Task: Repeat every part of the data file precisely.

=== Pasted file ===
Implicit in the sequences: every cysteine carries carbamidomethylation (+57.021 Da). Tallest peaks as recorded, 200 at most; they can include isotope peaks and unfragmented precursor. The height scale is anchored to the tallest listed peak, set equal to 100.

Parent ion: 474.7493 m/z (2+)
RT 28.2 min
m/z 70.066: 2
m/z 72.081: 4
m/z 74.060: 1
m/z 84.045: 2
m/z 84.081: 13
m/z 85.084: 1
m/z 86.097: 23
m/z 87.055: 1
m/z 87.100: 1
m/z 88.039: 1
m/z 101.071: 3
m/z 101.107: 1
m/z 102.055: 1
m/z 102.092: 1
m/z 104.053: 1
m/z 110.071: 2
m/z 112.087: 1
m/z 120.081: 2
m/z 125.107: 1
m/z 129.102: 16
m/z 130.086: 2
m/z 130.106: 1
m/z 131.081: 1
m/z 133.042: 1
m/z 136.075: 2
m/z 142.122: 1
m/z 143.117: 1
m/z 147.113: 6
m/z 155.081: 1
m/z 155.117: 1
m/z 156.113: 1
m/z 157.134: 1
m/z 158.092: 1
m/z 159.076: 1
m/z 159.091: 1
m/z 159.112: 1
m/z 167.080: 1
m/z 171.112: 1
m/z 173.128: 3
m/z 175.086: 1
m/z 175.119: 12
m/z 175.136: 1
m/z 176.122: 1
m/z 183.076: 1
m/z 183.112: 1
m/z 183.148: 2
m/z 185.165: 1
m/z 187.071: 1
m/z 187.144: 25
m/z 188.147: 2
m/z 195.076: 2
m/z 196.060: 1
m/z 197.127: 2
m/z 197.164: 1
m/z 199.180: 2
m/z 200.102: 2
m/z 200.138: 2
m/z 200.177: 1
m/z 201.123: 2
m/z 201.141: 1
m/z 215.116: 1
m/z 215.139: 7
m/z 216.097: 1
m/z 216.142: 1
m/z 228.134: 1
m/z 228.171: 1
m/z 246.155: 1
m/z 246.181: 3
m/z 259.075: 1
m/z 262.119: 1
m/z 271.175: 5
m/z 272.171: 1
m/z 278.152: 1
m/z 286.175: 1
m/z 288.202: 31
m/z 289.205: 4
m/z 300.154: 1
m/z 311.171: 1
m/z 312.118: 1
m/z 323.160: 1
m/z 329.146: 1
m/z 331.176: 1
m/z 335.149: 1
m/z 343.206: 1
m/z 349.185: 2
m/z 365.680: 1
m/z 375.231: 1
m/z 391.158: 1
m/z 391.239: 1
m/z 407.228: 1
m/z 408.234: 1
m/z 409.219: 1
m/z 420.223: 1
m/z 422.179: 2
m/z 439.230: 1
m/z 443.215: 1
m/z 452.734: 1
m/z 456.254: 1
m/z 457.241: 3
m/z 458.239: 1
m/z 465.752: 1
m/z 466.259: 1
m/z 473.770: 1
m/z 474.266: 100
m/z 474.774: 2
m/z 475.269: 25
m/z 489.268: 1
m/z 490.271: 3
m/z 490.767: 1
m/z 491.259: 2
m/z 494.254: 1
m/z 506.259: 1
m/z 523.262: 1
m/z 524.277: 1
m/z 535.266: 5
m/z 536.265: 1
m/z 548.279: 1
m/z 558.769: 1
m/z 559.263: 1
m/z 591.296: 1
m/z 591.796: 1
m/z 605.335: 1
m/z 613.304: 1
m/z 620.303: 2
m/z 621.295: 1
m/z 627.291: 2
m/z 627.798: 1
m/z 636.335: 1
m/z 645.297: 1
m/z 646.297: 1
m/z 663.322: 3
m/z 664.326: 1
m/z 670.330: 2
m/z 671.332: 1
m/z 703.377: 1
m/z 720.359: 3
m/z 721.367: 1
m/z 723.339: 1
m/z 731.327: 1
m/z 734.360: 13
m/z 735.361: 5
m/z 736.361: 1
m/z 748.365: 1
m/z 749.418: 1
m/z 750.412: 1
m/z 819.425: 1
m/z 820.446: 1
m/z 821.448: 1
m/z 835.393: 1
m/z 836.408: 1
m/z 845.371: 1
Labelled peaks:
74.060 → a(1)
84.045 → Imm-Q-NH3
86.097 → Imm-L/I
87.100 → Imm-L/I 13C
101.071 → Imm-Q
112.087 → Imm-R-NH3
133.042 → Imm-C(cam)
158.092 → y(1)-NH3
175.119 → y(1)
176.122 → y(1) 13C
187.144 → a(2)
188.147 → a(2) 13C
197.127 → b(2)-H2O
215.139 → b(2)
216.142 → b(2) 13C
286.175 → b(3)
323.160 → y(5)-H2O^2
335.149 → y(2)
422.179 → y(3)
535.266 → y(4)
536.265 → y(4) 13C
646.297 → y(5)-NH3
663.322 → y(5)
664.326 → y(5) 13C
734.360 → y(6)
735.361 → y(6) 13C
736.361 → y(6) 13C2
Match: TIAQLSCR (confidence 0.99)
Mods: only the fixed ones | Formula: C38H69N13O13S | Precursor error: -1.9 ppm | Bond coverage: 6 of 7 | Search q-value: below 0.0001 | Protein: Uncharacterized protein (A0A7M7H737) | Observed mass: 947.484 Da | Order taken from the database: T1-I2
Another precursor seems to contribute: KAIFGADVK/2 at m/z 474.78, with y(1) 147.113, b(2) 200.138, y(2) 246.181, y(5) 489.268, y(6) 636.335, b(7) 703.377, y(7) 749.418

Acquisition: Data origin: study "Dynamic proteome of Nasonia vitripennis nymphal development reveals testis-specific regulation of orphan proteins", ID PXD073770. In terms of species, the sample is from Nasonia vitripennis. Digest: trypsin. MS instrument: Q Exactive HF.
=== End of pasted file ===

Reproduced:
Implicit in the sequences: every cysteine carries carbamidomethylation (+57.021 Da). Tallest peaks as recorded, 200 at most; they can include isotope peaks and unfragmented precursor. The height scale is anchored to the tallest listed peak, set equal to 100.

Parent ion: 474.7493 m/z (2+)
RT 28.2 min
m/z 70.066: 2
m/z 72.081: 4
m/z 74.060: 1
m/z 84.045: 2
m/z 84.081: 13
m/z 85.084: 1
m/z 86.097: 23
m/z 87.055: 1
m/z 87.100: 1
m/z 88.039: 1
m/z 101.071: 3
m/z 101.107: 1
m/z 102.055: 1
m/z 102.092: 1
m/z 104.053: 1
m/z 110.071: 2
m/z 112.087: 1
m/z 120.081: 2
m/z 125.107: 1
m/z 129.102: 16
m/z 130.086: 2
m/z 130.106: 1
m/z 131.081: 1
m/z 133.042: 1
m/z 136.075: 2
m/z 142.122: 1
m/z 143.117: 1
m/z 147.113: 6
m/z 155.081: 1
m/z 155.117: 1
m/z 156.113: 1
m/z 157.134: 1
m/z 158.092: 1
m/z 159.076: 1
m/z 159.091: 1
m/z 159.112: 1
m/z 167.080: 1
m/z 171.112: 1
m/z 173.128: 3
m/z 175.086: 1
m/z 175.119: 12
m/z 175.136: 1
m/z 176.122: 1
m/z 183.076: 1
m/z 183.112: 1
m/z 183.148: 2
m/z 185.165: 1
m/z 187.071: 1
m/z 187.144: 25
m/z 188.147: 2
m/z 195.076: 2
m/z 196.060: 1
m/z 197.127: 2
m/z 197.164: 1
m/z 199.180: 2
m/z 200.102: 2
m/z 200.138: 2
m/z 200.177: 1
m/z 201.123: 2
m/z 201.141: 1
m/z 215.116: 1
m/z 215.139: 7
m/z 216.097: 1
m/z 216.142: 1
m/z 228.134: 1
m/z 228.171: 1
m/z 246.155: 1
m/z 246.181: 3
m/z 259.075: 1
m/z 262.119: 1
m/z 271.175: 5
m/z 272.171: 1
m/z 278.152: 1
m/z 286.175: 1
m/z 288.202: 31
m/z 289.205: 4
m/z 300.154: 1
m/z 311.171: 1
m/z 312.118: 1
m/z 323.160: 1
m/z 329.146: 1
m/z 331.176: 1
m/z 335.149: 1
m/z 343.206: 1
m/z 349.185: 2
m/z 365.680: 1
m/z 375.231: 1
m/z 391.158: 1
m/z 391.239: 1
m/z 407.228: 1
m/z 408.234: 1
m/z 409.219: 1
m/z 420.223: 1
m/z 422.179: 2
m/z 439.230: 1
m/z 443.215: 1
m/z 452.734: 1
m/z 456.254: 1
m/z 457.241: 3
m/z 458.239: 1
m/z 465.752: 1
m/z 466.259: 1
m/z 473.770: 1
m/z 474.266: 100
m/z 474.774: 2
m/z 475.269: 25
m/z 489.268: 1
m/z 490.271: 3
m/z 490.767: 1
m/z 491.259: 2
m/z 494.254: 1
m/z 506.259: 1
m/z 523.262: 1
m/z 524.277: 1
m/z 535.266: 5
m/z 536.265: 1
m/z 548.279: 1
m/z 558.769: 1
m/z 559.263: 1
m/z 591.296: 1
m/z 591.796: 1
m/z 605.335: 1
m/z 613.304: 1
m/z 620.303: 2
m/z 621.295: 1
m/z 627.291: 2
m/z 627.798: 1
m/z 636.335: 1
m/z 645.297: 1
m/z 646.297: 1
m/z 663.322: 3
m/z 664.326: 1
m/z 670.330: 2
m/z 671.332: 1
m/z 703.377: 1
m/z 720.359: 3
m/z 721.367: 1
m/z 723.339: 1
m/z 731.327: 1
m/z 734.360: 13
m/z 735.361: 5
m/z 736.361: 1
m/z 748.365: 1
m/z 749.418: 1
m/z 750.412: 1
m/z 819.425: 1
m/z 820.446: 1
m/z 821.448: 1
m/z 835.393: 1
m/z 836.408: 1
m/z 845.371: 1
Labelled peaks:
74.060 → a(1)
84.045 → Imm-Q-NH3
86.097 → Imm-L/I
87.100 → Imm-L/I 13C
101.071 → Imm-Q
112.087 → Imm-R-NH3
133.042 → Imm-C(cam)
158.092 → y(1)-NH3
175.119 → y(1)
176.122 → y(1) 13C
187.144 → a(2)
188.147 → a(2) 13C
197.127 → b(2)-H2O
215.139 → b(2)
216.142 → b(2) 13C
286.175 → b(3)
323.160 → y(5)-H2O^2
335.149 → y(2)
422.179 → y(3)
535.266 → y(4)
536.265 → y(4) 13C
646.297 → y(5)-NH3
663.322 → y(5)
664.326 → y(5) 13C
734.360 → y(6)
735.361 → y(6) 13C
736.361 → y(6) 13C2
Match: TIAQLSCR (confidence 0.99)
Mods: only the fixed ones | Formula: C38H69N13O13S | Precursor error: -1.9 ppm | Bond coverage: 6 of 7 | Search q-value: below 0.0001 | Protein: Uncharacterized protein (A0A7M7H737) | Observed mass: 947.484 Da | Order taken from the database: T1-I2
Another precursor seems to contribute: KAIFGADVK/2 at m/z 474.78, with y(1) 147.113, b(2) 200.138, y(2) 246.181, y(5) 489.268, y(6) 636.335, b(7) 703.377, y(7) 749.418

Acquisition: Data origin: study "Dynamic proteome of Nasonia vitripennis nymphal development reveals testis-specific regulation of orphan proteins", ID PXD073770. In terms of species, the sample is from Nasonia vitripennis. Digest: trypsin. MS instrument: Q Exactive HF.